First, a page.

Ouch. Where’s Wally? Decoupled, that’s where.
Even computers should be subjected to a good ol’ fashioned spring clean now and then – and mine just has, turning up this art + children’s novel I created about 400 years ago. Actually, it’s one in a series of five. Book one is on Amazon Kindle – looks to be either free or 77 pence – I haven’t got around yet to e-publishing the e-others in an e-reader e-format. E-yet.
It’s a reasonable read (but I’m biased, said the transistor) – fear not: Stephen King, Kathy Reichs et al – this little gem threatens not your mighty income streams.
Link to Jeremy and the Circus of Fire.
The gist (in less than 457 words, but grab a mug of tea anyway):
“Jeremy is a ten year old boy with a love for animals, which often lands him in trouble with his parents and teachers. A travelling circus comes to town, and Jeremy gets to appreciate both sides of keeping animals – what the public sees, and what can happen behind the scenes – these circus animals are under-fed, maltreated, and miserable. Each day after school he visits the animals to offer them encouragement, and a little food ‘borrowed’ from his mother’s freezer. Unknown to Jeremy, the circus people have a plan to get rid of the animals – permanently.
One day he shelters under the animal cages from a heavy rain storm, and some very unusual lightning strikes the cages. He discovers two incredible things: he can talk to some of the animals using his lightning-struck radio, and that each of the five animals in the circus can do amazing feats they couldn’t do before. For example, the tiger can change his colouring to match an object simply by placing a paw on it, and the polar bear can hypnotise people. His new friends (Charlie the baby polar bear, Ella the giraffe, Pengy the Emperor penguin, Raja the tiger, and Toot the toucan) tell him about how they were stolen from their home by the circus people. Jeremy and Annabel (his best friend) rescue the animals just as the circus is burned to the ground by the unscrupulous owners – who expect to claim a hefty insurance payout and retire for good. When the fire is investigated though, no trace of the animals is found. The circus people have one week to find the animals – or they’re in a lot of trouble!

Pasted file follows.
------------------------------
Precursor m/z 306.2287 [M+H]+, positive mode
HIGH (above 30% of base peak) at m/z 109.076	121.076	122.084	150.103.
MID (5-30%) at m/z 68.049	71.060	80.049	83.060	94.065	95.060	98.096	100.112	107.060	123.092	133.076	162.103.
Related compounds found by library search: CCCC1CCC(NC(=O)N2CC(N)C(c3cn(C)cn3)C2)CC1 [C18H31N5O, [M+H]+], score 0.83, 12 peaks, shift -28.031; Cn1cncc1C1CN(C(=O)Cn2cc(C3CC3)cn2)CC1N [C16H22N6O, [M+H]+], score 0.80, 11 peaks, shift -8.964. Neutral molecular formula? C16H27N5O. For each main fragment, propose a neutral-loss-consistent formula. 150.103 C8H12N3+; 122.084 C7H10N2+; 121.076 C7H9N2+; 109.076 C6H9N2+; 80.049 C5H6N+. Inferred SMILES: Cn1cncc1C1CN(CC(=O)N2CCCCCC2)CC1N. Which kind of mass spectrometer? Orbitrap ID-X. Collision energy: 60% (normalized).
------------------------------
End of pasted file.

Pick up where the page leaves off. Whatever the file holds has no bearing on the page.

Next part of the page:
Jeremy and Annabel are then faced with the task of finding out from where the animals originally came, and how to get them home. They discover that the animals were taken from a special kind of zoo in Canada, and then have to deal with problem after problem in reaching their goal – everything from hiding the animals from their parents, to navigating the magical ‘Colour Corridors’, to trying to do the ‘responsible’, grown-up thing with children’s resources – all while juggling schoolwork and their trying teachers. Most of all, they must overcome the underhand tactics of the circus villains, who will stop at nothing to retrieve ‘their’ animals to get the police and insurance company off their backs.
To help them, they enlist a few friends along the way – including hundreds of ducks, thousands of stick insects, and an albatross called Georgina. Everyone in the team – especially the animals with their various, newly-discovered abilities – has to draw on their skills and willpower if they are to succeed in their goal!”